Dallas/Fort Worth. Minneapolis/St. Paul. San Francisco/Oakland. Denver/Colorado Springs.
Being a “second city” is not a position that we chose, but an accident of geography, politics and business development.
Second cities, like obnoxious little brothers, get short shrift compared to their siblings. And unlike younger brothers, they never quite grow up.
The big mean city next door gets first crack at everything — jobs, development, airline passengers, professional sports teams, high-rise buildings, creative young professionals, art museums and even state tax revenue.
We get the leftovers.
We get triple-A baseball teams; 12-story buildings; a quiet, convenient, mostly unused airport; not-so-young, not-so-creative professionals; and jobs at Wal-Mart and Wendy’s — or at least it seems that way.
But given local voters’ decisions during the past 20 years, it seems that a majority are content to remain a second city.
Consider the following votes:
1989: Local residents reject a proposed downtown sports arena, which would have been financed by a new sales tax.
1991: A one half cent sales tax for capital improvements is phased out, and a Taxpayer’s Bill of Rights provision is added to the City Charter.
1992: The statewide TABOR initiative passes by a 2-1 margin in the Springs.
1997: The Trails, Open Spaces and Parks initiative, which included a new one-tenth of a cent sales tax, passes comfortably.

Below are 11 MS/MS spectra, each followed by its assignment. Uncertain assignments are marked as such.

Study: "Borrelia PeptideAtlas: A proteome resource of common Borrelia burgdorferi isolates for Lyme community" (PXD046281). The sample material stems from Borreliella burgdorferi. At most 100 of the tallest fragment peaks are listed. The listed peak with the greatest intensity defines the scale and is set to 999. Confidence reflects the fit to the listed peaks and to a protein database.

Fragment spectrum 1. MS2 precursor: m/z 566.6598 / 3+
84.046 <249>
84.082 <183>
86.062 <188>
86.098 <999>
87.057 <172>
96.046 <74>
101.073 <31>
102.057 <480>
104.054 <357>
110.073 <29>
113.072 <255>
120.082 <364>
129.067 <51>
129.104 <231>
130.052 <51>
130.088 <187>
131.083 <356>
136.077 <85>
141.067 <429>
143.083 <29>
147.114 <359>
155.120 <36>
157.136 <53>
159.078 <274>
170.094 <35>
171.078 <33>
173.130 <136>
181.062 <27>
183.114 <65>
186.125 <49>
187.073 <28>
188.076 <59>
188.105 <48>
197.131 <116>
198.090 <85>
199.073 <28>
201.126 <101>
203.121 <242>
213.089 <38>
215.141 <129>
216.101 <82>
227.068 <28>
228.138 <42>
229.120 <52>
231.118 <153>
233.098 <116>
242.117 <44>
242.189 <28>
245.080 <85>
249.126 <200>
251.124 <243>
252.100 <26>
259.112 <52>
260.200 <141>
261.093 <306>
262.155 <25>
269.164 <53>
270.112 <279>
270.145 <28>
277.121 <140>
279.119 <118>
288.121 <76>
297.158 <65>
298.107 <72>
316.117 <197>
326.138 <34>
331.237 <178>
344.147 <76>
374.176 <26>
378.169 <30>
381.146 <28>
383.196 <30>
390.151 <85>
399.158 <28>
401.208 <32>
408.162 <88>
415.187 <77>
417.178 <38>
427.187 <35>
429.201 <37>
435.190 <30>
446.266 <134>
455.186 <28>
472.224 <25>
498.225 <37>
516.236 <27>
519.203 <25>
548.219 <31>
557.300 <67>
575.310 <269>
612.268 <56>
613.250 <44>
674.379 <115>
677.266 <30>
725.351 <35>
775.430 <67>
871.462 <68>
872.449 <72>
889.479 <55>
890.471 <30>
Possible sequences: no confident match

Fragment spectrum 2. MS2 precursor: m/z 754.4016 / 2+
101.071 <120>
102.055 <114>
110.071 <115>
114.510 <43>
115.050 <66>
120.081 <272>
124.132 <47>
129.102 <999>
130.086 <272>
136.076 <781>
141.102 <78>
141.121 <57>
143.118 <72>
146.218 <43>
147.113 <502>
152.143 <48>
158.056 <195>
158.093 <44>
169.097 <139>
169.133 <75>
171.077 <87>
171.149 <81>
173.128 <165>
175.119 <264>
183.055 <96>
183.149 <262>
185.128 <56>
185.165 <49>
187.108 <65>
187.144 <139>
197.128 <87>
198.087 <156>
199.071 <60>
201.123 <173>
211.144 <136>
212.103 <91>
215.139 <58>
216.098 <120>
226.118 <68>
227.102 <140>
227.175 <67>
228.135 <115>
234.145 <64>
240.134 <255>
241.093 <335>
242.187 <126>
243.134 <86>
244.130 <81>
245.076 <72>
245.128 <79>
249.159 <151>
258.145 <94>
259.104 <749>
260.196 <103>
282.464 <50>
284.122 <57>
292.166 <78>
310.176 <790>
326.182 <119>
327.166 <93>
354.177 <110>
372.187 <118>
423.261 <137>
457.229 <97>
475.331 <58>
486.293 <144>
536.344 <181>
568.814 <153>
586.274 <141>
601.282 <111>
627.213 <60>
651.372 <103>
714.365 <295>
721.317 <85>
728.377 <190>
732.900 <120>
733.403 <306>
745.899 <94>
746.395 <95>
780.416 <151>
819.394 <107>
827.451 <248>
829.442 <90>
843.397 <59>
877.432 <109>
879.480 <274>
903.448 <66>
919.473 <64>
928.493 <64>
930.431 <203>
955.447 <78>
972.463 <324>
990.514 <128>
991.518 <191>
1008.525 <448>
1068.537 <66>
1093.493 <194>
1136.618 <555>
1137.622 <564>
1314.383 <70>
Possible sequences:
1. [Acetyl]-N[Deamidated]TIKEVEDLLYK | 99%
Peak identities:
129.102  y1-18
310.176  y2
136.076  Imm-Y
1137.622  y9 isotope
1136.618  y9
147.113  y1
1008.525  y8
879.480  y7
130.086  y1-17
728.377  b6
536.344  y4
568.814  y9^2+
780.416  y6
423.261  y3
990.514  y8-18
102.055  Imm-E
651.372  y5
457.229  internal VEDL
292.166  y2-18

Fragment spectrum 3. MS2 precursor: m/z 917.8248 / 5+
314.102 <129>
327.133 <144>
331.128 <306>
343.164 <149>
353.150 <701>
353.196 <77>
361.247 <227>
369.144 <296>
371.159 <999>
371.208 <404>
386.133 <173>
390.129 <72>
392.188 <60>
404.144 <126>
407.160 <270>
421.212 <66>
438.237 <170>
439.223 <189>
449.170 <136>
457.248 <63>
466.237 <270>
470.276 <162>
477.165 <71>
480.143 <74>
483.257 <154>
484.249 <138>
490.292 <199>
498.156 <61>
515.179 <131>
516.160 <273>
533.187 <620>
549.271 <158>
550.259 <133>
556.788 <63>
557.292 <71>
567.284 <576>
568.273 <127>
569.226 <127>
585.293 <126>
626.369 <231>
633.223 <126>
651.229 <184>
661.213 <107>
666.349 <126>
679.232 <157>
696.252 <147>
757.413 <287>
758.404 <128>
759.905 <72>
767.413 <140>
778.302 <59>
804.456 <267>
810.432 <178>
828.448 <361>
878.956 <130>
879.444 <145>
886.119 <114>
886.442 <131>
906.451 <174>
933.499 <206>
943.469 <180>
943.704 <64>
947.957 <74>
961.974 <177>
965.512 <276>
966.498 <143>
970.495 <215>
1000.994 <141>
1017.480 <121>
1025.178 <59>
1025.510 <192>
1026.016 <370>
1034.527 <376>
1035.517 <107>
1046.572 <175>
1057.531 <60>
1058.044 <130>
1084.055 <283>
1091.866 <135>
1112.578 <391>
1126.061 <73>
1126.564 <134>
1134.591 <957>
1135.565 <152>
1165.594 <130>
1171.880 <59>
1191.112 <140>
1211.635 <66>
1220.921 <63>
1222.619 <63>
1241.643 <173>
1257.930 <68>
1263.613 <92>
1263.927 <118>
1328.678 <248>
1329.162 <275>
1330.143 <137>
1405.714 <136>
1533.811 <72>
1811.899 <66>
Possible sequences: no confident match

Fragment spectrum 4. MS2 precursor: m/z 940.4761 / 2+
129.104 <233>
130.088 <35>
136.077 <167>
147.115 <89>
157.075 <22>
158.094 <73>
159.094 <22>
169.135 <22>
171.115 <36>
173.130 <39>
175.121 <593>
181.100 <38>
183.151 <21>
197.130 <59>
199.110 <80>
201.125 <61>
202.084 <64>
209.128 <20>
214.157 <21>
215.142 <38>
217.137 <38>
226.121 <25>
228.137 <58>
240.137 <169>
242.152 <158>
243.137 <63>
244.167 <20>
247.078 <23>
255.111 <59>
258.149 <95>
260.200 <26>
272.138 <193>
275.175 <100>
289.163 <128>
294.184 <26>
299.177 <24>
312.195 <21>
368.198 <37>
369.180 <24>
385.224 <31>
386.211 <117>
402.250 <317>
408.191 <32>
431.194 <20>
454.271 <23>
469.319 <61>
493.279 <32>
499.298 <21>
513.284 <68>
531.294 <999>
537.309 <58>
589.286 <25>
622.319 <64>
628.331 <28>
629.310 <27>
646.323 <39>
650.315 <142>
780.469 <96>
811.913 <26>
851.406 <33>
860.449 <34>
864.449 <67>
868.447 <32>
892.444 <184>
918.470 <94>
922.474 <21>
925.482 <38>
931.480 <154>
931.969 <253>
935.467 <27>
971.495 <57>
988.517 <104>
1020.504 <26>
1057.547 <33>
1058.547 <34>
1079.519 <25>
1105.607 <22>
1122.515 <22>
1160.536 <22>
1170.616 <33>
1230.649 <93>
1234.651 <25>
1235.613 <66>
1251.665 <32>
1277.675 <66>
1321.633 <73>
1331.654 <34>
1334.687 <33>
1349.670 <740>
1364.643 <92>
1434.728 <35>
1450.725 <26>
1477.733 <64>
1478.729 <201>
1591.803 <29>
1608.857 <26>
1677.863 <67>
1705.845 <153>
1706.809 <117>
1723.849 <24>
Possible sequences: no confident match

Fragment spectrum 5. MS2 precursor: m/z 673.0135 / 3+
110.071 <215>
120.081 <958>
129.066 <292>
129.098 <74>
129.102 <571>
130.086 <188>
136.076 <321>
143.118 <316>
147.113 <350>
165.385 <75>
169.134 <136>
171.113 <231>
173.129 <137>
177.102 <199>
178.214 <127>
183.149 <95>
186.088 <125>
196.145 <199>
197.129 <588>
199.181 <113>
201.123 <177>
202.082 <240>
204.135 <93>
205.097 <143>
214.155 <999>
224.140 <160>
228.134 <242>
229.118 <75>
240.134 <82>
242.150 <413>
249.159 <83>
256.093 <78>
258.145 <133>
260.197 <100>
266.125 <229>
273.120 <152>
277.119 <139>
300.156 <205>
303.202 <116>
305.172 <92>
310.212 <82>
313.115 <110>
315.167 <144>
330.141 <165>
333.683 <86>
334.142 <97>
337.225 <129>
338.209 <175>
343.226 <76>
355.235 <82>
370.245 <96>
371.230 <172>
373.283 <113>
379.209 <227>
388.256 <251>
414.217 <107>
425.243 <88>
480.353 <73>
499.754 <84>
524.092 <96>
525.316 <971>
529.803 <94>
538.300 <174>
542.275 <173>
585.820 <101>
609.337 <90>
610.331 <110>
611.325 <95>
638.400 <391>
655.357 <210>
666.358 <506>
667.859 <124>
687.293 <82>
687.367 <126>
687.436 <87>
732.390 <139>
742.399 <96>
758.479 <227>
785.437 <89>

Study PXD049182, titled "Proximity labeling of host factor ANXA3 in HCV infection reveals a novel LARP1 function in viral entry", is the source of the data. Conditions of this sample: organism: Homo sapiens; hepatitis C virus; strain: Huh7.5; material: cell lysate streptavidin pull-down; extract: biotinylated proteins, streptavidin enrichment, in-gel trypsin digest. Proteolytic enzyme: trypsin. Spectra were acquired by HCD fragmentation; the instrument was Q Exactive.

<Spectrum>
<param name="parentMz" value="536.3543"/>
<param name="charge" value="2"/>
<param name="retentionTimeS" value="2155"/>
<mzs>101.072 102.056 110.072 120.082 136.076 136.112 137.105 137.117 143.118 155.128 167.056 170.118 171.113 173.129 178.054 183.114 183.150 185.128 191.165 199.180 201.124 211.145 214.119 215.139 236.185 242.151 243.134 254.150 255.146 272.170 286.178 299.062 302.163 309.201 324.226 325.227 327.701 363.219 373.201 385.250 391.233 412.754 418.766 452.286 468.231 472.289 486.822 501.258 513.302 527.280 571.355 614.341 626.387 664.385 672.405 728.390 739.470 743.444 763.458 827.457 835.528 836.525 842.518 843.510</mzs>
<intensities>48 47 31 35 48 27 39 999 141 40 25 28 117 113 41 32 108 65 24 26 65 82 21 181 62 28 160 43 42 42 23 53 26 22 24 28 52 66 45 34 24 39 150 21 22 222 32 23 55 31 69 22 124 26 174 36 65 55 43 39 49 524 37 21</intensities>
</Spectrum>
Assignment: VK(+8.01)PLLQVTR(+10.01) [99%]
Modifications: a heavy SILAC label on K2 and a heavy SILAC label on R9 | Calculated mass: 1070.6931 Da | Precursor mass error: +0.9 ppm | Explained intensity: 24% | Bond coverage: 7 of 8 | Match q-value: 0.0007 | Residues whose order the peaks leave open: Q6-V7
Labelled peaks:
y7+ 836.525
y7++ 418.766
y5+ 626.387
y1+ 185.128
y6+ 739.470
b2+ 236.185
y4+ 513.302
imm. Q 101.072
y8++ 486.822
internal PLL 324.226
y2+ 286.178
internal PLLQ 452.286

1999: A $100 million bond issue to finance the Springs Community Improvements Program, a civic effort to identify, review and prioritize capital improvement needs, passes comfortably.
2001: A four-tenths of a cent sales tax to fund public safety passes easily.
2004: A dedicated 1 percent sales tax to fund the Pikes Peak Rural Transportation Authority passes countywide.
2007: The TOPs tax is extended for another 15 years.
2009: Voters reject issue 1A, which would have extended an expiring property tax and used the money for economic development.
2009: Seven months later, voters reject Issue 2C, which would have increased property taxes by 10 mills. Voters also approve ordinance 300, which has the effect of terminating the stormwater enterprise and bans most payments from enterprises to the city.
Occam’s razor would suggest an economic connection.
The local economy was in the tank between 1989 and 1992, and tanked again during 2008. During good economic times, the voters are expansive and generous. But when the economy goes south, taxpayers turn their backs.
By approving TOPs, the PSST, the PPRTA and SCIP, the majority of voters agreed to create or preserve programs with tangible, long-term benefits to every resident of Colorado Springs. By deliberately shrinking the size, flexibility, span of control and revenue collection/retention by local government, voters have put the city on a very short leash and hobbled efforts to spur economic development.
But our elected officials don’t like being on the leash. They want to do what they want to do — and if that means mortgaging city assets to keep the U.S. Olympic Committee in town, or sticking property owners with a de facto property tax and calling it a stormwater fee, they’ll do it.
The voters, like exasperated dog trainers, don’t appreciate such behavior — and they don’t reward it.
So, here’s our advice to City Council: don’t chew the furniture, stop woofing at passers-by, don’t pull on the leash, don’t nip at other dogs, and stop jumping the fence and rampaging through the neighborhood.
Otherwise, we’ll have to bring back the meanest, toughest, most effective dog trainer in Colorado: Douglas Bruce.
Sit! Stay!! He means it …